Tuesday, August 23, 2011
Posted by Sam Wright on behalf of Cathy Wilson
The charter flight from Nome to Barrow could have been called the “Arctic geomorphology express”. We had great views of periglacial features that included giant solifluction lobes, polygonal ground, thermokarst ponds and lakes, water tracks, pingos and more. While some features of the landscape remained the same from site to site, others changed dramatically. One surprise was the juxtaposition of patches of high and low centered polygonal ground throughout most of the transect from Nome to Barrow. This suggests that permafrost and ice wedge degradation is taking place across the Arctic, driven by small differences in topography, soils, drainage and other factors that were indiscernible from our low flying plane. The exception was our first stop, Council, where there was little evidence of polygonal ground of any type. Were ice wedge polygons pervasive in the past and now nearly completely obscured by intensive thermokarst? Most puzzling was the extent of permafrost degradation in the Barrow area. How could someplace so cold have so many high centered polygons and so much thermokarst?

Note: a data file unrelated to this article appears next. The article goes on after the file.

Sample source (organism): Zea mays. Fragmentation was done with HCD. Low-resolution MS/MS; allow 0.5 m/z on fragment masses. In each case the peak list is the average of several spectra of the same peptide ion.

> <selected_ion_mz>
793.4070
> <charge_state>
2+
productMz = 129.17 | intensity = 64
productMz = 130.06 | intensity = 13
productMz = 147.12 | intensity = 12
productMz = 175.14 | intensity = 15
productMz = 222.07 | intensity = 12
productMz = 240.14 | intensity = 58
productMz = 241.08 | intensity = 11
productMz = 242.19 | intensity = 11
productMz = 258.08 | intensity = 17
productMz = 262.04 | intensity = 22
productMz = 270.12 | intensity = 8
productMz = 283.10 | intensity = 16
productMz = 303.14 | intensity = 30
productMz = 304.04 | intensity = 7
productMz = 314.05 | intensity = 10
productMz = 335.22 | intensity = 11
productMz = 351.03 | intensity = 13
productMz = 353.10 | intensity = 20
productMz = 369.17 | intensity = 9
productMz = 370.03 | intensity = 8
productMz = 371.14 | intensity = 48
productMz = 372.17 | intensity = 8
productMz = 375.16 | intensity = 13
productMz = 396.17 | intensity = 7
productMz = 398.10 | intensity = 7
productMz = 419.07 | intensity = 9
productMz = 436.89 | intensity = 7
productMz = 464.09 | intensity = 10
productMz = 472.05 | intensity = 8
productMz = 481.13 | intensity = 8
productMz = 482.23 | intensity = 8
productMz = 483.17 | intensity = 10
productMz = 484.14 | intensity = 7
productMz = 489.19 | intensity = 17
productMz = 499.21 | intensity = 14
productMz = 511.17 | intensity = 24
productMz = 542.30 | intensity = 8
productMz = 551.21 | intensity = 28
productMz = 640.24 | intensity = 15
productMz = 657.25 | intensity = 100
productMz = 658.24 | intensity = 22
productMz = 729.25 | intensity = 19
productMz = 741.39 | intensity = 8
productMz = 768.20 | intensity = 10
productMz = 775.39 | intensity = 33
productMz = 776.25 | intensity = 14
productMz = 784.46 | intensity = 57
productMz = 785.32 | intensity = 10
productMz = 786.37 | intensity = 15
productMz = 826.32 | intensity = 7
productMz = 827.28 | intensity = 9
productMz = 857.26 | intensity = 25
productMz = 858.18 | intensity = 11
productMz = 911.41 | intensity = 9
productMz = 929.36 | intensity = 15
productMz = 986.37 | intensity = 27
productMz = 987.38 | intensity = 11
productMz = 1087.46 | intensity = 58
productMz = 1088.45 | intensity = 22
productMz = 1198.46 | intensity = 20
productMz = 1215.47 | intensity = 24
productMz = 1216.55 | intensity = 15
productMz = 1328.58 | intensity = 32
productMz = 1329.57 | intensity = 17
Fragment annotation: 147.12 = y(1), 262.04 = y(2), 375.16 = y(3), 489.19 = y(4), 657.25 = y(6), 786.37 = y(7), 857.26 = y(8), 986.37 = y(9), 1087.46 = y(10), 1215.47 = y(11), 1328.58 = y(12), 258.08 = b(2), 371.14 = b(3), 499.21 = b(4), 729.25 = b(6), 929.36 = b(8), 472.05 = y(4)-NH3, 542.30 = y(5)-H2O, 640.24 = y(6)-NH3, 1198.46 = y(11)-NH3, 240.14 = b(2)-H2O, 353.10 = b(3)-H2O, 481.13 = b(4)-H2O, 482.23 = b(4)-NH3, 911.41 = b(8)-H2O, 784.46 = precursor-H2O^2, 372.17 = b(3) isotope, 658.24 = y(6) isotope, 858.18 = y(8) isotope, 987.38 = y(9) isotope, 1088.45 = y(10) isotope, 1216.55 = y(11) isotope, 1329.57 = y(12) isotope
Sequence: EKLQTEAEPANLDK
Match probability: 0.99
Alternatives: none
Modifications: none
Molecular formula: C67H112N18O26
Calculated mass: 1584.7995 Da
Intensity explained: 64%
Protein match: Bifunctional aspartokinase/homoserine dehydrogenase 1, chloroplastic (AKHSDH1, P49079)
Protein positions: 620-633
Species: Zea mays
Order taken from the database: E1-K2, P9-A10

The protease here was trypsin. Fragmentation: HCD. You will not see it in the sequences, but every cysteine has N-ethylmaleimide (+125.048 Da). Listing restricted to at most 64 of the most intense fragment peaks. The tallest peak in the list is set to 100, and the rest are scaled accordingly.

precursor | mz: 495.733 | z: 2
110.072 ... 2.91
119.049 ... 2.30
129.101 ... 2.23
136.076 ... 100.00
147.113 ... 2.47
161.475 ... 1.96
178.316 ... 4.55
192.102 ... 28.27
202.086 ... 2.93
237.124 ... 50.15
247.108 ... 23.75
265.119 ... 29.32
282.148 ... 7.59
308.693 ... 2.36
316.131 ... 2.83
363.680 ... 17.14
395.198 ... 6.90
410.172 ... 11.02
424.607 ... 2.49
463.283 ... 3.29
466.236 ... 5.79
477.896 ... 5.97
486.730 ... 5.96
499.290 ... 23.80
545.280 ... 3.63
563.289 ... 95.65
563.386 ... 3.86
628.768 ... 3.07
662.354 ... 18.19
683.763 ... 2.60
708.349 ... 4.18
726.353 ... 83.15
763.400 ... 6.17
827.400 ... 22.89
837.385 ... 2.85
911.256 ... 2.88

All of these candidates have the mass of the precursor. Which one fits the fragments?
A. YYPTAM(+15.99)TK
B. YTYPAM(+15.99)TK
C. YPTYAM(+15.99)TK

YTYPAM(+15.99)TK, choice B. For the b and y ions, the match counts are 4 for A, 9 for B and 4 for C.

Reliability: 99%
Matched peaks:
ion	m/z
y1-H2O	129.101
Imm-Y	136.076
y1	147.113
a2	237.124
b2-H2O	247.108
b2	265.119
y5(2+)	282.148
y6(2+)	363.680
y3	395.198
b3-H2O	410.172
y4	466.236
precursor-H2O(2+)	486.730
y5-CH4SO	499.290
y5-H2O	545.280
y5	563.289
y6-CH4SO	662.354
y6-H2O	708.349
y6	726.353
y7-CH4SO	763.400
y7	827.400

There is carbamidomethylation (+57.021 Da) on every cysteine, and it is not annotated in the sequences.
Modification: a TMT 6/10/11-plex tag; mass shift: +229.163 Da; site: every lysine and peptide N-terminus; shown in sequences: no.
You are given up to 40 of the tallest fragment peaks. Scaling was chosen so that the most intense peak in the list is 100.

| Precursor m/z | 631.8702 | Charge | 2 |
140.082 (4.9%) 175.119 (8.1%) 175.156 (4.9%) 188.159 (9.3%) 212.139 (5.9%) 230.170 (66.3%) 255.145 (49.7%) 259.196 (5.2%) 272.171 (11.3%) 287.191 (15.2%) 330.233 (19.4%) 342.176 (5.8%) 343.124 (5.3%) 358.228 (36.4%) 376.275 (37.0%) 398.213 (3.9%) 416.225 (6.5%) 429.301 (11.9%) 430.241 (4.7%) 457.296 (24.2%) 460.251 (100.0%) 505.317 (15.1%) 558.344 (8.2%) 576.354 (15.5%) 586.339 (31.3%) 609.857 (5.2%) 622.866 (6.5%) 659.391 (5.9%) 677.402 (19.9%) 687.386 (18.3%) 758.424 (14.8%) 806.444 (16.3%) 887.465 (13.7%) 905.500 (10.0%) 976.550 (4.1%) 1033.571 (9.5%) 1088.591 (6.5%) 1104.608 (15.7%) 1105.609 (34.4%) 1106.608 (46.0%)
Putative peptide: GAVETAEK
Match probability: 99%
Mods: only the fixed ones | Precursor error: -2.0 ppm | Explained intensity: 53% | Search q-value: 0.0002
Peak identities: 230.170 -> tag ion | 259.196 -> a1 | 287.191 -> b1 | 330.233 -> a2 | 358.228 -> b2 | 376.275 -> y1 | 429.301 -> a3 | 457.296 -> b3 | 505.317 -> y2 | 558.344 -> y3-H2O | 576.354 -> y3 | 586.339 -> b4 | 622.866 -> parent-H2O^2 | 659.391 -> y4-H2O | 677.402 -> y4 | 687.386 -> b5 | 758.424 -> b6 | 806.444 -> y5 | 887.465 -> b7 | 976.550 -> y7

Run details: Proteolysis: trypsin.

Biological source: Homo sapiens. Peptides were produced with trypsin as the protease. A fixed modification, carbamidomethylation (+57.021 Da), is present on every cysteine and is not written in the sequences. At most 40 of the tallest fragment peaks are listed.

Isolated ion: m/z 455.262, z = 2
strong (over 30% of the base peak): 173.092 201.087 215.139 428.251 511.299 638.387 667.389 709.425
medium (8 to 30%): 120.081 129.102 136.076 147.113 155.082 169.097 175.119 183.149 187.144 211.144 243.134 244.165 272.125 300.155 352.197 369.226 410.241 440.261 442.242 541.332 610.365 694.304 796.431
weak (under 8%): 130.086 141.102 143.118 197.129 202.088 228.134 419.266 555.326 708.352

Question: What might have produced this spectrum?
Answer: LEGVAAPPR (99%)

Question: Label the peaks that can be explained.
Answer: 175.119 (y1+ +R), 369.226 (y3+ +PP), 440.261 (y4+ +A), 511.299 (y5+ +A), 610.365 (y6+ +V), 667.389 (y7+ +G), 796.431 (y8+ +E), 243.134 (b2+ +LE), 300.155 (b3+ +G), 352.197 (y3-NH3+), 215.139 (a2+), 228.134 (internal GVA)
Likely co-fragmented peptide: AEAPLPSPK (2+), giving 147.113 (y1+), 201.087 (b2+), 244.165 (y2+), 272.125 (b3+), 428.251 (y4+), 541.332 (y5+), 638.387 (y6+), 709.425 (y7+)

These are just a couple of questions that piqued our curiosity and fueled our growing Arctic fever. By the time we landed in Barrow we were ready to get our feet wet and hands dirty in the pursuit of Arctic science… and that’s when we got a taste of how hard it is to work in a remote, cold, and environmentally sensitive location like Barrow. We went from T-shirts in Council to layers of down and Gortex in Barrow, in August! At each of our stops we gained an appreciation for the need to deploy monitoring infrastructure that is resistant to bears (does anything stop a bear?) and foxes (flexible metal conduit for cables), protects the tundra (board walks and tundra mats) and operates/survives at 40 below zero (new phrase for NGEE neophytes: “cold soak” eg. test instruments at extreme cold temperatures before purchasing). In this environment, even a met tower can warm the permafrost and generate its own thermokarst. In addition to the infrastructure associated with “science” we developed a new sense of what constitutes luxury accommodation in remote, extreme Arctic towns and villages. By the time we packed up to head home, the women’s quonset hut felt like the “penthouse suite”.
Photos on this post were taken by Cathy Wilson